Wherever you go, whatever you look at (books, TV, movies, magazines, Twitter, Instagram, Facebook) advertisements have so insidiously integrated themselves into media that as our eyes flick at speed across the screen (or page) we absorb, and acknowledge, commercial messages almost as instantaneously as we move on to the next blurb of text waiting to be read. There is a world out there that doesn’t feed its users more advertising content than editorial content, but it lies under the surface of mainstream media. You simply have to exercise a little effort to find it. Recently I came across a brand new women’s magazine called Lucia Journal. Lucia is all about providing a millennial audience with millennial content, without millennial consumerism. Uhm yes, I’ll take a saucy magazine please, and hold the ads.
Have you read a magazine without advertisements? Watched a movie without product placements? If you have, how often does this happen? Once a day, once a month, maybe more like once a year or even less infrequently. For some of us it’s never. Especially if you enjoy pop culture. What if you could have your women’s magazine, without unnaturally beautiful models selling glossy products? We are so socially saturated with commercials and advertisements that they have become akin to the white noise of life — a constant humming of capitalism in the background. Our over-taxed brains, at least brains that function as they are meant to, are capable of filtering out the burden of contemporary stimuli. And so, the abundance of PR hoopla fades into the periphery of our day, rarely acknowledged but constantly and consistently present. It is like a shadow, not quite imperceptible and never far from hand; a digitized haze of information overlaying everything. No longer is it a right to live in a world without commercial bombardment or information overload. It is the right of successful high-profile companies to shovel information down your throat at every turn. That this is the reality of our modern world, is a “fact” so easily accepted we don’t even realize we ourselves are the ones who allow it to perpetuate. Advertising is a simple and straightforward way to subsidize, or even eliminate, the cost of the cultural media we are so hungry to consume. It is sensible, and it is like drowning in sound you think you barely hear or sinking under the weight images you think you barely see.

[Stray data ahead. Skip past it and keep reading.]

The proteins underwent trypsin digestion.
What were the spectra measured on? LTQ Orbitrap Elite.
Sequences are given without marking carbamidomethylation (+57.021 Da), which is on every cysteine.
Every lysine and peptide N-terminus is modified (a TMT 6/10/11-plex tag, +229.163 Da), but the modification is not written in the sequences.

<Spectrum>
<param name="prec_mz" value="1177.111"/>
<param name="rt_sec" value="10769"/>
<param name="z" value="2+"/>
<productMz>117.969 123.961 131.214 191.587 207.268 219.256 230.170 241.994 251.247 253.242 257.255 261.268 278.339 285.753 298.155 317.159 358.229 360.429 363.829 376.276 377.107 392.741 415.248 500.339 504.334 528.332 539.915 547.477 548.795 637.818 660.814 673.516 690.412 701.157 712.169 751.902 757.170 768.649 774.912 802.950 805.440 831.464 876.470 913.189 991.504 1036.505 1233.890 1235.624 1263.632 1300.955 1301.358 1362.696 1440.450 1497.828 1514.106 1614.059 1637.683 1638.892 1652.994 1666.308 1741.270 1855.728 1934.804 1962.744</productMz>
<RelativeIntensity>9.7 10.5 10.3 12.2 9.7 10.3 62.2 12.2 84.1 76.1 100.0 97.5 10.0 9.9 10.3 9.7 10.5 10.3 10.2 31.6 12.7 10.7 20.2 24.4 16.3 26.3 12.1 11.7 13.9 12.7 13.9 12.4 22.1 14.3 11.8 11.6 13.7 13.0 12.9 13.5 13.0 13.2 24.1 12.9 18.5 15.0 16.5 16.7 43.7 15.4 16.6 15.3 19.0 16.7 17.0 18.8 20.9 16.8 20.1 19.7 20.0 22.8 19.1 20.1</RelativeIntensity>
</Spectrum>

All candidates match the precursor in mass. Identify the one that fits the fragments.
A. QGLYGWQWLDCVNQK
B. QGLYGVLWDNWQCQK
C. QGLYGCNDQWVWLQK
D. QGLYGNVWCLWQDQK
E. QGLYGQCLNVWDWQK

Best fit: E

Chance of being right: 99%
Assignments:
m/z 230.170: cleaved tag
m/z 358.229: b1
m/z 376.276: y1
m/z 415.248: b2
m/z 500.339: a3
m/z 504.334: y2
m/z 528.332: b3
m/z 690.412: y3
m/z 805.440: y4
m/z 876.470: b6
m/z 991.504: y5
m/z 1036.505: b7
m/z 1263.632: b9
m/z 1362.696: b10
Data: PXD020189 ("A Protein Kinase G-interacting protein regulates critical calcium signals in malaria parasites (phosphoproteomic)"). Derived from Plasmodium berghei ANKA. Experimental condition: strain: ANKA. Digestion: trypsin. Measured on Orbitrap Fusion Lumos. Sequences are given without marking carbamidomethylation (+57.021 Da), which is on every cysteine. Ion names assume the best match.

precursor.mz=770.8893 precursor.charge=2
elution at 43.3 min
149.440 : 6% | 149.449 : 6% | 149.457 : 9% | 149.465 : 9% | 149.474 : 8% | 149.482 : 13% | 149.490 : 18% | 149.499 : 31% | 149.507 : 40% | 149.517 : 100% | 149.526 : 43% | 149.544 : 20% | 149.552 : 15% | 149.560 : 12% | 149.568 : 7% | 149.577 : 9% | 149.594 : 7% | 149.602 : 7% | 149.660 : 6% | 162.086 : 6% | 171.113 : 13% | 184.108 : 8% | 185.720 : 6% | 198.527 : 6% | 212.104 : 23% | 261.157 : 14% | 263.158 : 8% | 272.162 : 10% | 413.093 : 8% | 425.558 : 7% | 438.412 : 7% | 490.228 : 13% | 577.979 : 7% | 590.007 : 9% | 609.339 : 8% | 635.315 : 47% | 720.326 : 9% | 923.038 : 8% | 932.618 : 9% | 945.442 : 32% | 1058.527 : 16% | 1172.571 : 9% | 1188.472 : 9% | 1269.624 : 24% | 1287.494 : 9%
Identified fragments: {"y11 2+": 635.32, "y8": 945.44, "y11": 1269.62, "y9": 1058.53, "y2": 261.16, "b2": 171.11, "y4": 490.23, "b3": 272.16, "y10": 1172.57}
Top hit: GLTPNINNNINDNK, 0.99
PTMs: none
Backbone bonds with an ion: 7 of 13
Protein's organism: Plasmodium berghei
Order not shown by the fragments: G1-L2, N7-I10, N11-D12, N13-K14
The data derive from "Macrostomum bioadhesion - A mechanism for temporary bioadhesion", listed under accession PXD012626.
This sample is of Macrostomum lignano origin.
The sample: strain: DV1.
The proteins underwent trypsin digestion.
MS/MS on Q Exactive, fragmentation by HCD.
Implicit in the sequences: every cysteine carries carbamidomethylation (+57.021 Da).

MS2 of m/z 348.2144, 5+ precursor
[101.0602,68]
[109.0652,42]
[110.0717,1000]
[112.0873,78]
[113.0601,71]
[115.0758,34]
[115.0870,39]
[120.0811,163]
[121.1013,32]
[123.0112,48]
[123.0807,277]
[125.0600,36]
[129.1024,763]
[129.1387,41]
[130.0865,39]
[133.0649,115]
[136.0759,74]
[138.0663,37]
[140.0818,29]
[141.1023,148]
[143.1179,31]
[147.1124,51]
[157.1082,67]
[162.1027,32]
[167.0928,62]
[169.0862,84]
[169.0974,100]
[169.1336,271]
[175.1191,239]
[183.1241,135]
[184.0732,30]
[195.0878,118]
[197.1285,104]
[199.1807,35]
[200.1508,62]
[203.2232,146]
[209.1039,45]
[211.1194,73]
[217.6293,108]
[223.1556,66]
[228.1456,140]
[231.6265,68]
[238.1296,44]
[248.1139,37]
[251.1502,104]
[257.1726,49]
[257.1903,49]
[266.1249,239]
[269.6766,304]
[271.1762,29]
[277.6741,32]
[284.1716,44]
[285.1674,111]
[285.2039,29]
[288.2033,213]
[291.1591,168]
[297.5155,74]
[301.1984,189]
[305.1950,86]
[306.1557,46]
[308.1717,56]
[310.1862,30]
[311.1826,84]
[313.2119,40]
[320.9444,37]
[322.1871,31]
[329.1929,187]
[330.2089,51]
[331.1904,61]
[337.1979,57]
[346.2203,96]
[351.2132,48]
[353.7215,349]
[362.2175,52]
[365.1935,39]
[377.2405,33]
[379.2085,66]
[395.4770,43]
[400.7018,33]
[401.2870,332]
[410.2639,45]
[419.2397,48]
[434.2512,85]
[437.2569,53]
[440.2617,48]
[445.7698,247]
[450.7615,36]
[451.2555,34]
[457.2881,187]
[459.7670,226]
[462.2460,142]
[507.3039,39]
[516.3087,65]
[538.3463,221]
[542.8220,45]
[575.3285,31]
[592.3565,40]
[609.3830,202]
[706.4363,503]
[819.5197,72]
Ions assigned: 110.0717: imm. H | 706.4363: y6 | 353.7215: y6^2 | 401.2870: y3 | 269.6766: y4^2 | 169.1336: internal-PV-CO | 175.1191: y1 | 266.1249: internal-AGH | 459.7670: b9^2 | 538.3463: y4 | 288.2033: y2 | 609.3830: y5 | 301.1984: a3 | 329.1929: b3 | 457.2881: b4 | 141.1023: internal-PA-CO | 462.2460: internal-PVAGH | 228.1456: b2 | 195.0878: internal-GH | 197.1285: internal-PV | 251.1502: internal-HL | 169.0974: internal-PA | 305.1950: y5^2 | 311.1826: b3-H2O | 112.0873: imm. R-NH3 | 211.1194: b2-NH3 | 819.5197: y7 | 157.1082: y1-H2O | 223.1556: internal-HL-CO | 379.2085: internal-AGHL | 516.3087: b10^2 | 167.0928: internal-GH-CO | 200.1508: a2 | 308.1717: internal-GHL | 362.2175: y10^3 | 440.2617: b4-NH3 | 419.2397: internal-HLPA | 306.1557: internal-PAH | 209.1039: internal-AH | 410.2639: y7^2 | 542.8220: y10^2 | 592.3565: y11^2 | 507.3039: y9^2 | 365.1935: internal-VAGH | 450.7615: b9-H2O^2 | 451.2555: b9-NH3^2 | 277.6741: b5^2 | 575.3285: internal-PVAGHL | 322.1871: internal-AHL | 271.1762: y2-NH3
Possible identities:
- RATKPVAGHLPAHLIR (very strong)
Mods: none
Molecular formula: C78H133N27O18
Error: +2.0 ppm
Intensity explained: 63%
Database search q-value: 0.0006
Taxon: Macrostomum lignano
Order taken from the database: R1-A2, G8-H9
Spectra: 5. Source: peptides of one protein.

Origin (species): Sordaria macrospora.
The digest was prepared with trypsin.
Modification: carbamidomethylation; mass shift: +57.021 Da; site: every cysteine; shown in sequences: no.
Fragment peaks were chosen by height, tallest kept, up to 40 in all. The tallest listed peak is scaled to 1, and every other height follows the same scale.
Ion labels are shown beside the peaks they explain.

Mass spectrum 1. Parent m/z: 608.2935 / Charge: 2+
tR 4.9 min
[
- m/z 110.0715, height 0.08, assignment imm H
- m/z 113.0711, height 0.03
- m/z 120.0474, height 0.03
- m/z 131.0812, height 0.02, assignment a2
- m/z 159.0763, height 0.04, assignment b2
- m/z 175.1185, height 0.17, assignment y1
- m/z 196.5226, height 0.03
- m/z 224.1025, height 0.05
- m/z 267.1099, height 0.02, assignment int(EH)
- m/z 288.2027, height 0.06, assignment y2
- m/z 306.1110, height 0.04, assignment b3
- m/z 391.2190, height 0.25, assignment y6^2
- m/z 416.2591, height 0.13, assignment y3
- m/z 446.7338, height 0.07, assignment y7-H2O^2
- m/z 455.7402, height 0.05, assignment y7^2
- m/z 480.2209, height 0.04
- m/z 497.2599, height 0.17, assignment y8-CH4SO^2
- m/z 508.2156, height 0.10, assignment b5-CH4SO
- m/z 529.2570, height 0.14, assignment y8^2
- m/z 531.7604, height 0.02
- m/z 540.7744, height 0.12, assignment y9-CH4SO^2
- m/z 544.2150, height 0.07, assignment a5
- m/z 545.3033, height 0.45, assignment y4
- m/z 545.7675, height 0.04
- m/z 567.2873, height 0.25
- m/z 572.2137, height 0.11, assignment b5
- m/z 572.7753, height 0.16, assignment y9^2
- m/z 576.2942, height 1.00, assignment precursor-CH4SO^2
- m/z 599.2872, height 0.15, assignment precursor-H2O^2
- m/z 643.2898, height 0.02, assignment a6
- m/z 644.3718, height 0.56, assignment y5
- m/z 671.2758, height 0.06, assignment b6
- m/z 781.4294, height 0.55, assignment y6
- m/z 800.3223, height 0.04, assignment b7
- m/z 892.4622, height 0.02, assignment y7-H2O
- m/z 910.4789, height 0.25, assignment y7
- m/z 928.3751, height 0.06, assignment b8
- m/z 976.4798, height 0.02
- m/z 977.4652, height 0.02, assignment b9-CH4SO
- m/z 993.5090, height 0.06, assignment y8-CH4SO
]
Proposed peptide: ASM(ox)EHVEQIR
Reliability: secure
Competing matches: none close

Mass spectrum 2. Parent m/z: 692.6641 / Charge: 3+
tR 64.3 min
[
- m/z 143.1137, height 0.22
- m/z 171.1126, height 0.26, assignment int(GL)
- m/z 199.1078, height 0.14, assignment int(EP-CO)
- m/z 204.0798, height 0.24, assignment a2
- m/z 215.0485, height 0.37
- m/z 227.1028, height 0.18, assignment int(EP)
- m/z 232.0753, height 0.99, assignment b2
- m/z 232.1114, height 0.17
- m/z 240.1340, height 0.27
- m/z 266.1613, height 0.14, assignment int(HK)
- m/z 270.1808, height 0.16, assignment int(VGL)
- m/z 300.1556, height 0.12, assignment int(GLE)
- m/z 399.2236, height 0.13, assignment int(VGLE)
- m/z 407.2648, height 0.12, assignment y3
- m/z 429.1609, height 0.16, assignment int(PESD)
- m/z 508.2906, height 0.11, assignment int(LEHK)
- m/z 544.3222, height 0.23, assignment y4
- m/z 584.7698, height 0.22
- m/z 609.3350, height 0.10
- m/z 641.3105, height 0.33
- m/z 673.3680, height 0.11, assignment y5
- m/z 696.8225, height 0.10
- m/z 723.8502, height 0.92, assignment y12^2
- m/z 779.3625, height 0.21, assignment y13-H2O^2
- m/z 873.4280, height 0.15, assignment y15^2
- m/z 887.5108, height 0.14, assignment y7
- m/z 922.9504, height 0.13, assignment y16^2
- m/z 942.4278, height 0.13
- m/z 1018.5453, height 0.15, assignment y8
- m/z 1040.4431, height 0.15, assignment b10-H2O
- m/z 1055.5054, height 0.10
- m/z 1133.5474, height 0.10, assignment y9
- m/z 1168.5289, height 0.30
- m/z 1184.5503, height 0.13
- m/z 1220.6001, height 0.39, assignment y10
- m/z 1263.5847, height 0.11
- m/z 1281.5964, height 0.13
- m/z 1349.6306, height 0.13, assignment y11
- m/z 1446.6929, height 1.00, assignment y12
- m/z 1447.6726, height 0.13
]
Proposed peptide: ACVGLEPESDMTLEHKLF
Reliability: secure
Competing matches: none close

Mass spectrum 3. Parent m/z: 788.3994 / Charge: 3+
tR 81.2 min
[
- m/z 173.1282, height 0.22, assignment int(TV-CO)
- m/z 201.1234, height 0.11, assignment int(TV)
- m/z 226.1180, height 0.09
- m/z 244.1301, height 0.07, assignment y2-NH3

We can choose to live differently. We can support cultural media that eschews commercialism, that strives to be inclusive and body positive, and speaks with a strong, clear and witty voice. We can partake in a media revolution by backing publications like Lucia, that turn to Kickstarter and crowd sourcing to launch themselves, even if its a struggle, even if it’s much harder than allowing advertising to infiltrate their pages. But, really, what is the difference between a magazine that costs you $6 and one that costs you $12? Aside from the equivalent of your over-priced soy latte, the difference is a series of moments without white noise buzzing in your ear.